Blog: Will supermarket case be a wake-up call for insurers?


The Supreme Court has given a surprising decision, which will serve as a rather rude wake-up call for employers and insurers alike.

In the case of Mohamud v WM Morrison Supermarkets, the court has ruled that the employer was vicariously liable for the actions of its employee, providing further uncertainty around when employers are liable for the actions of their employees, even if these acts appear unrelated to their work.

To give some detail, the claimant, Ahmed Mohamud, had visited a Morrisons petrol station and asked Amjid Khan, the supermarket's employee, to print off some documents for him.

The employee responded with racist abuse and then proceeded to follow Mr Mohamud out of the kiosk, telling him to never return to the petrol station. Mr Khan also punched Mr Mohamud in the head a number of times and kicked him, while he was curled up on the station forecourt.

The judge described this attack as "brutal and unprovoked", stating that Mr Mohamud was in no way at fault and had not behaved offensively or aggressively.

In making its decision regarding whether Morrisons was vicariously liable for this assault, the Supreme Court decided to apply the ‘close connection' test and identified two questions which had to be answered - what was the nature of Mr Khan's job; and was there a sufficient connection between the employee's position and his wrongful conduct to make it right for the employer to be held liable under the principle of social justice?

Although the court recognised that this ‘close connection' test was imprecise and that the lack of precision was inevitable "given the infinite range of circumstances where the issue of vicarious liability arises", it said the court has to make an evaluative judgment in each case.

It was recognised by the court that Mr Khan's job at the petrol station was to "attend to customers and respond to their inquiries.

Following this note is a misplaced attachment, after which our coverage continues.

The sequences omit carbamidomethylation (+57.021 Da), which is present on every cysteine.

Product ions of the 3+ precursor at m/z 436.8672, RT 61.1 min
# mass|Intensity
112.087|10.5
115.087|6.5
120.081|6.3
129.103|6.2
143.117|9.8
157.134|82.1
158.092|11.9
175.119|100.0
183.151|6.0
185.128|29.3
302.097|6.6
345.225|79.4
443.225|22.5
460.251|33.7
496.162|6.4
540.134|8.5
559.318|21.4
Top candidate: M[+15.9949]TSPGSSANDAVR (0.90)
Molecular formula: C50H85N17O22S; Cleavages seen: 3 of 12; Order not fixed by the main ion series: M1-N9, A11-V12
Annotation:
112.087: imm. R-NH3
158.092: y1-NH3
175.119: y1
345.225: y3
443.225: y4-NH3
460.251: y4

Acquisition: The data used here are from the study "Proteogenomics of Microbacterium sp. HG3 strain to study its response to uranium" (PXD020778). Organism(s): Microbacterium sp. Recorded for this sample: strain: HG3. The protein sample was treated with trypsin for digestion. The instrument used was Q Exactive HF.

His conduct in answering the claimant's request in a foul-mouthed way and ordering him to leave was inexcusable, but within the ‘field of activities' assigned to him."

Overall, the court was not prepared to accept that the significant connection between Mr Khan's employment and his conduct ceased when he came out from behind the counter and followed the claimant - he had not "metaphorically taken off his uniform" when he did so.

Significantly, the judge in this case recognised that as Mr Khan told Mr Mohamud not to come back to the petrol station, this was not something personal and although a gross abuse of his position, the order was in connection with his employment.

On this basis the Supreme Court overturned the earlier decision and found in favour of the claimant, holding the supermarket liable for the acts of Mr Khan - even though this instance of abuse and violence was evidently far outside anything authorised, or probably even contemplated, by the employer.

This case is an important decision for employers and their insurers alike and it is one which might come as something of a surprise to many.

The decision shows that not only can an employer be held liable for a wide scope of actions from an employee, but that this employee conduct can be far removed from something done for the employer's benefit.

In effect, by broadening the circumstances in which vicarious liability is upheld, this decision seems to fly in the face of Government attempts to limit the scope of strict liability in other areas. Consequently, the concept of vicarious liability is likely to assume greater prominence in employers' liability and public liability claims in the future.

Although the Supreme Court has recognised the lack of precision in the "close connection" test, such an approach does not, and cannot, bring certainty to what is a notoriously difficult and ever developing area of the law, and therefore it is now increasingly difficult for defendants and their insurers to predict whether vicarious liability will be upheld on any given facts.

The case does show however that the courts are prepared to hold employers liable for the acts of their employees which are far more removed from their work than many had anticipated.

Peter Forshaw
Commercial insurance partner at Weightmans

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